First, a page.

Paradigm Shift Needed, National Security Space Experts Agree

Paradigm Shift Needed, National Security Space Experts Agree

Today the George C. Marshall Institute and the Space Enterprise Council convened a roundtable titled “National Security Space: Policy and Program Development.” Jeff Kueter, President of the Institute, explained the event was meant to ensure that the military and intelligence side of space would not be “shoved under the radar” in discussions following the release of the National Space Policy (NSP). During a lively discussion, experts focused on the array of challenges officials will face in implementing the national security directions in the NSP, at the heart of which is a broad paradigm shift needed in the government’s approach to space.

The interdependence between sectors and the increasingly contested, congested, and competitive space environment have produced a number of shared challenges, as one panelist put it. Increased space situational awareness data sharing, the development of rules for responsible behavior in space, and the reinvigoration of the industrial space sector to support these goals, are just some of the challenges that will require changes in how the United States structures its space activities: internally – between government agencies and with industry – and externally, with international partners.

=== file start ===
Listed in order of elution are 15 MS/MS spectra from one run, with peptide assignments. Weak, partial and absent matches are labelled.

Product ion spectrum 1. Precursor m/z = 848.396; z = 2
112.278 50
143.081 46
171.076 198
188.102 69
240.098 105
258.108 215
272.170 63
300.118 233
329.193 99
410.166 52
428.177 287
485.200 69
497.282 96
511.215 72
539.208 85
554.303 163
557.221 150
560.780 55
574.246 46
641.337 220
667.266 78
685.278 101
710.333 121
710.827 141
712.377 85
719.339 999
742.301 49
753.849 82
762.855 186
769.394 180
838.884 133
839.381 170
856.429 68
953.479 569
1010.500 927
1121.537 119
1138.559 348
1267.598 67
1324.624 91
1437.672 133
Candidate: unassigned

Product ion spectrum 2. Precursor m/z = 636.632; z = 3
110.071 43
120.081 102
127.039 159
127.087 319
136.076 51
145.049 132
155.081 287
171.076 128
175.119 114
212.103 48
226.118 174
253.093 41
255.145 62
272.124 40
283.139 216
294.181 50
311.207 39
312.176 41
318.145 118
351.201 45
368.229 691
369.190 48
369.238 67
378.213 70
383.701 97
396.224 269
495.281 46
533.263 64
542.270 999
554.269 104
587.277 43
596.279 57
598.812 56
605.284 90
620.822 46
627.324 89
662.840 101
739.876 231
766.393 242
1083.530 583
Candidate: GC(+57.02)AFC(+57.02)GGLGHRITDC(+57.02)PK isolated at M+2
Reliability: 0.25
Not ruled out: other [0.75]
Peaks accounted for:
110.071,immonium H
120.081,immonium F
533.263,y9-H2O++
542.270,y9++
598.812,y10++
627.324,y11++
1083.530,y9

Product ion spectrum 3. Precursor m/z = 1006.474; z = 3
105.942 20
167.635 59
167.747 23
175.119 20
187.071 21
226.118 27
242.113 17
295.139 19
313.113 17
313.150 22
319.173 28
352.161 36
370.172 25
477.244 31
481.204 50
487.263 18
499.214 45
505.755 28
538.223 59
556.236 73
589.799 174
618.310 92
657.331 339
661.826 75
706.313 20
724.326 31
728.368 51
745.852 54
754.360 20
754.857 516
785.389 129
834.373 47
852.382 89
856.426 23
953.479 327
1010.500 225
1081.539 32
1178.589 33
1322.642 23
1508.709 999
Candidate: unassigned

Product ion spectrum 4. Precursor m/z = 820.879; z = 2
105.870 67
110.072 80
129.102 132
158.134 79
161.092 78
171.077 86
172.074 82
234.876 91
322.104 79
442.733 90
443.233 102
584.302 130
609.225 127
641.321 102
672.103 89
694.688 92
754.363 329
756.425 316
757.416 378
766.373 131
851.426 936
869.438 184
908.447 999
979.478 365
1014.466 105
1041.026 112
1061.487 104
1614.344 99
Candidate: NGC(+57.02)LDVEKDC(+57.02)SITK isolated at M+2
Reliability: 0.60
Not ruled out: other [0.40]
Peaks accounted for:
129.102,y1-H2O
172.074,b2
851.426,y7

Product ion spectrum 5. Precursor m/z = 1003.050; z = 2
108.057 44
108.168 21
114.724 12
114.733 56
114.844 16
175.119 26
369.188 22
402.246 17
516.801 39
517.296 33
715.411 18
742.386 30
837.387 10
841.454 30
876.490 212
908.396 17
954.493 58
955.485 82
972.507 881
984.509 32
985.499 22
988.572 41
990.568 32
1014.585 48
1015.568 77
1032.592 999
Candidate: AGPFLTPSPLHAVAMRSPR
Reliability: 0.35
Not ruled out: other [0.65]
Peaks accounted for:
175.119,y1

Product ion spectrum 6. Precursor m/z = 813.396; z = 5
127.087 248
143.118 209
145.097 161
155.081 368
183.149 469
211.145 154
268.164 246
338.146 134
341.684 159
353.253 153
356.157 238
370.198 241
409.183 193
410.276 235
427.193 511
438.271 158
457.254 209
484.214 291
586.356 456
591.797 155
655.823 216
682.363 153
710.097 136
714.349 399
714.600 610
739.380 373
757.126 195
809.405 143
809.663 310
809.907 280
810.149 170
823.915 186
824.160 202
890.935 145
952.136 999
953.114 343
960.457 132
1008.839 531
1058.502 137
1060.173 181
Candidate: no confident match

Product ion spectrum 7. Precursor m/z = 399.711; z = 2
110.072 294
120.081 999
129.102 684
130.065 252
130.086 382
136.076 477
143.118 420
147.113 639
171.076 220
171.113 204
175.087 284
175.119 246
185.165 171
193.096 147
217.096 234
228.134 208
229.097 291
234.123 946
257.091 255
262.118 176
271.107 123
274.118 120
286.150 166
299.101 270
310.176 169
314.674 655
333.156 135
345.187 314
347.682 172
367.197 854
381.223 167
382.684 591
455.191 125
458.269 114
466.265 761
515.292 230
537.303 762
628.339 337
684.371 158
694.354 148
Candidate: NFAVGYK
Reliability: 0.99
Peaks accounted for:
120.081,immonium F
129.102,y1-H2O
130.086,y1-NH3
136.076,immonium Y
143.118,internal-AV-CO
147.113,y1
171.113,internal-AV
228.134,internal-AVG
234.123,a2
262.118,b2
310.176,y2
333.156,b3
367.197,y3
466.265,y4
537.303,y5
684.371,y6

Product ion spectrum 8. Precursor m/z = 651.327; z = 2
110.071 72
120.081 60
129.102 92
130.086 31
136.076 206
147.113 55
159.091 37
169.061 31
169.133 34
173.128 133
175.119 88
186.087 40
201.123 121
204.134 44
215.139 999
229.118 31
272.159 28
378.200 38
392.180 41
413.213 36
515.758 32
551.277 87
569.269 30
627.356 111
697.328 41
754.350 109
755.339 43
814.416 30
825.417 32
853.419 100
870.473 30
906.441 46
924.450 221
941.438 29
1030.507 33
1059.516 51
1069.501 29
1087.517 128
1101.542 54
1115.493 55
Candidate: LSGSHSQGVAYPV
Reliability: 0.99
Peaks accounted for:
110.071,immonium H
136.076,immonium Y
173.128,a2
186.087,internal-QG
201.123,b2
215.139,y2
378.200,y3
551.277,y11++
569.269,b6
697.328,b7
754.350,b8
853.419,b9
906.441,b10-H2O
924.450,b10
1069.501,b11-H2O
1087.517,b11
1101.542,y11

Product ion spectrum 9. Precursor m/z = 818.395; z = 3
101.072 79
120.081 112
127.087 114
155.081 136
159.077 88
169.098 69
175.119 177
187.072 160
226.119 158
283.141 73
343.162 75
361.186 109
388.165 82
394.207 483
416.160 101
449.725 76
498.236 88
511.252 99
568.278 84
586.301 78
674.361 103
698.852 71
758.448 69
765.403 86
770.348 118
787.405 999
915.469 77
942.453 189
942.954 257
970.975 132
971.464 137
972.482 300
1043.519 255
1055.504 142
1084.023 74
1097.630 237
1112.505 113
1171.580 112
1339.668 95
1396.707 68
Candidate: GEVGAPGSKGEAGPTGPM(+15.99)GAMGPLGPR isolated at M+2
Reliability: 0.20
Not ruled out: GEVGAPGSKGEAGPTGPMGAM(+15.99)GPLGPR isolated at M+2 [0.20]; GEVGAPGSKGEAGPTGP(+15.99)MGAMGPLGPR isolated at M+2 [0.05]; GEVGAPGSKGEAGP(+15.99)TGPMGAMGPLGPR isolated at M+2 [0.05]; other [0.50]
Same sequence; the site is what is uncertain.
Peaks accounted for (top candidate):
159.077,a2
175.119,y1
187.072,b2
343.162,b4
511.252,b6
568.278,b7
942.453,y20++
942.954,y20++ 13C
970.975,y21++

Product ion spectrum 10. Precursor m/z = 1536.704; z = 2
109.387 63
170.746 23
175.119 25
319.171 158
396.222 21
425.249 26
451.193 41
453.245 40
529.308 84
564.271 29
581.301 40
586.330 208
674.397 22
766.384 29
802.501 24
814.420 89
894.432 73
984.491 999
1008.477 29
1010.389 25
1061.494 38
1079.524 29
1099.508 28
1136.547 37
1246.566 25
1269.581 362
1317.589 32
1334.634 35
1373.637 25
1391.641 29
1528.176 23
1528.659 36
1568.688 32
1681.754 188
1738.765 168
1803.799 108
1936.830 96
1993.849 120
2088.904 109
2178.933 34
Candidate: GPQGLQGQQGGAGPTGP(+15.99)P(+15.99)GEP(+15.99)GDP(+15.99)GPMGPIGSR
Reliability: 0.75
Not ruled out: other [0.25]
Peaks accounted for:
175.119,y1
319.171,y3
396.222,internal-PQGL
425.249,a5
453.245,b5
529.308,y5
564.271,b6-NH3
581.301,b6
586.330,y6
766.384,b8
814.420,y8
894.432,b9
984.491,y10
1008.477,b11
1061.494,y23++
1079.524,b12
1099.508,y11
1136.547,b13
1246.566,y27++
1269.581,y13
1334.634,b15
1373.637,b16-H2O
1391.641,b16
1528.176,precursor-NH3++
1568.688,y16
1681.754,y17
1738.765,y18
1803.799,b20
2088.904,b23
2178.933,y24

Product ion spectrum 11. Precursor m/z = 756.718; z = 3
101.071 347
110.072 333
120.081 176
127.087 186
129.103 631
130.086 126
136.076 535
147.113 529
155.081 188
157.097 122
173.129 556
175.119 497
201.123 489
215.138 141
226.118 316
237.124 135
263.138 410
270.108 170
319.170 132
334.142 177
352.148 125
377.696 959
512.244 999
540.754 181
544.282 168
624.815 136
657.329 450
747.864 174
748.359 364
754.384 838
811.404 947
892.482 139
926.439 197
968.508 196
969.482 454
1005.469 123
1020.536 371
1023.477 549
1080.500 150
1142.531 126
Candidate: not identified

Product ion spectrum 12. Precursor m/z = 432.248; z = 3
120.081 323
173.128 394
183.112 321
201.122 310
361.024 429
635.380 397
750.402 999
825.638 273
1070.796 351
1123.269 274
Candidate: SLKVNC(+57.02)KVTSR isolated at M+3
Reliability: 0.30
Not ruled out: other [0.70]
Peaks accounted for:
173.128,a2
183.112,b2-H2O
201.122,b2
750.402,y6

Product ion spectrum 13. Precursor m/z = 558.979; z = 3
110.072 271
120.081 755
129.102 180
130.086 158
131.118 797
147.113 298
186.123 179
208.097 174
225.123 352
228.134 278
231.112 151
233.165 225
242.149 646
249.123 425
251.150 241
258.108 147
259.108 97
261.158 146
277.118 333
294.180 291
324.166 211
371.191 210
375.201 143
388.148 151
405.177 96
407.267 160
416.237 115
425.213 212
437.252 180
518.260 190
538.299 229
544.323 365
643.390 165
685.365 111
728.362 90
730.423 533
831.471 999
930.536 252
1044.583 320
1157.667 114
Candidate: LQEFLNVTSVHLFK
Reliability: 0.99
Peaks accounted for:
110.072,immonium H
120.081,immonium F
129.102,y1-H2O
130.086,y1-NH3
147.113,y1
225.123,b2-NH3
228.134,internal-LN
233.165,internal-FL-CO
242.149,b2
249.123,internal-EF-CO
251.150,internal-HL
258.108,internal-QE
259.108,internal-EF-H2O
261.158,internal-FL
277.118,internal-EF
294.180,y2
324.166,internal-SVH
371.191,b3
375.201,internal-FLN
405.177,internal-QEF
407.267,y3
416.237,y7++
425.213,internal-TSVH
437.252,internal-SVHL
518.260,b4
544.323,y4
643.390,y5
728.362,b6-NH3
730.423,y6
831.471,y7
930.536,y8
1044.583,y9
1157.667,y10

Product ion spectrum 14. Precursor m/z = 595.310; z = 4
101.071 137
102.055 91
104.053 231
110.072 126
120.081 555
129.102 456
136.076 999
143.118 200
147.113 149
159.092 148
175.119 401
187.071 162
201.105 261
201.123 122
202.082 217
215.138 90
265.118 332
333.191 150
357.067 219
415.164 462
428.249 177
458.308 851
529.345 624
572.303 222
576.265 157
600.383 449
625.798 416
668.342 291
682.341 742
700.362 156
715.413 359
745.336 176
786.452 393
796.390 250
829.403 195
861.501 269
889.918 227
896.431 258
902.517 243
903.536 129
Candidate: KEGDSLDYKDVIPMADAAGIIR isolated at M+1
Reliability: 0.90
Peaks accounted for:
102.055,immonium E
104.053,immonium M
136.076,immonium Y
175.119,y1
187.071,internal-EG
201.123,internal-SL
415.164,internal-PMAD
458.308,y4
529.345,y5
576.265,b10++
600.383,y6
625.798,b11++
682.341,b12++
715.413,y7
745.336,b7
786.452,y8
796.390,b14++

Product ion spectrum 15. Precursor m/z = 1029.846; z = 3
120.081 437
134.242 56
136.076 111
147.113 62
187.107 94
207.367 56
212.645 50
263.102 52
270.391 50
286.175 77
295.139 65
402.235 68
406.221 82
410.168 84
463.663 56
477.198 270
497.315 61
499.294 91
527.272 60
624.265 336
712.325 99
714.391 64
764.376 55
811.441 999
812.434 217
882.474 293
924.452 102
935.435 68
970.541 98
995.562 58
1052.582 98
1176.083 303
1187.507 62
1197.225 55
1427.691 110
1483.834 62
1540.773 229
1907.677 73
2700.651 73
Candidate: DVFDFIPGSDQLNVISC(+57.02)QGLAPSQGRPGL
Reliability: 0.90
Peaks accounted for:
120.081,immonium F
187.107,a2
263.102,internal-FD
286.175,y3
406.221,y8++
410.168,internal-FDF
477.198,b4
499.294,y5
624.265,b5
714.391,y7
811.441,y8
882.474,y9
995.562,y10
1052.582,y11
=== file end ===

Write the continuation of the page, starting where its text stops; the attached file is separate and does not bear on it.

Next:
In an era of continuing fiscal constraints, the diversification and flexibility of space capabilities will become even more important, calling for a variety of measures to integrate commercial and foreign capabilities into the mix. Several panelists described changes in acquisition strategies – including hosted payloads on foreign and commercial satellites and the transition toward larger numbers of smaller commercially-developed systems – to achieve these goals in the long run.

Panelists agreed that the NSP includes language advancing this paradigm shift in the right direction, but that leadership commitment and strategic thinking will determine its success. The task of Chirag Parikh, newly appointed director of Space Policy at the National Security Council, who was frequently mentioned in the discussion and was in the audience, will be in implementation. “Sounds like an easy job,” joked Kueter as the event drew to a close. As the saying goes, the devil will be in the details – implementation details, that is.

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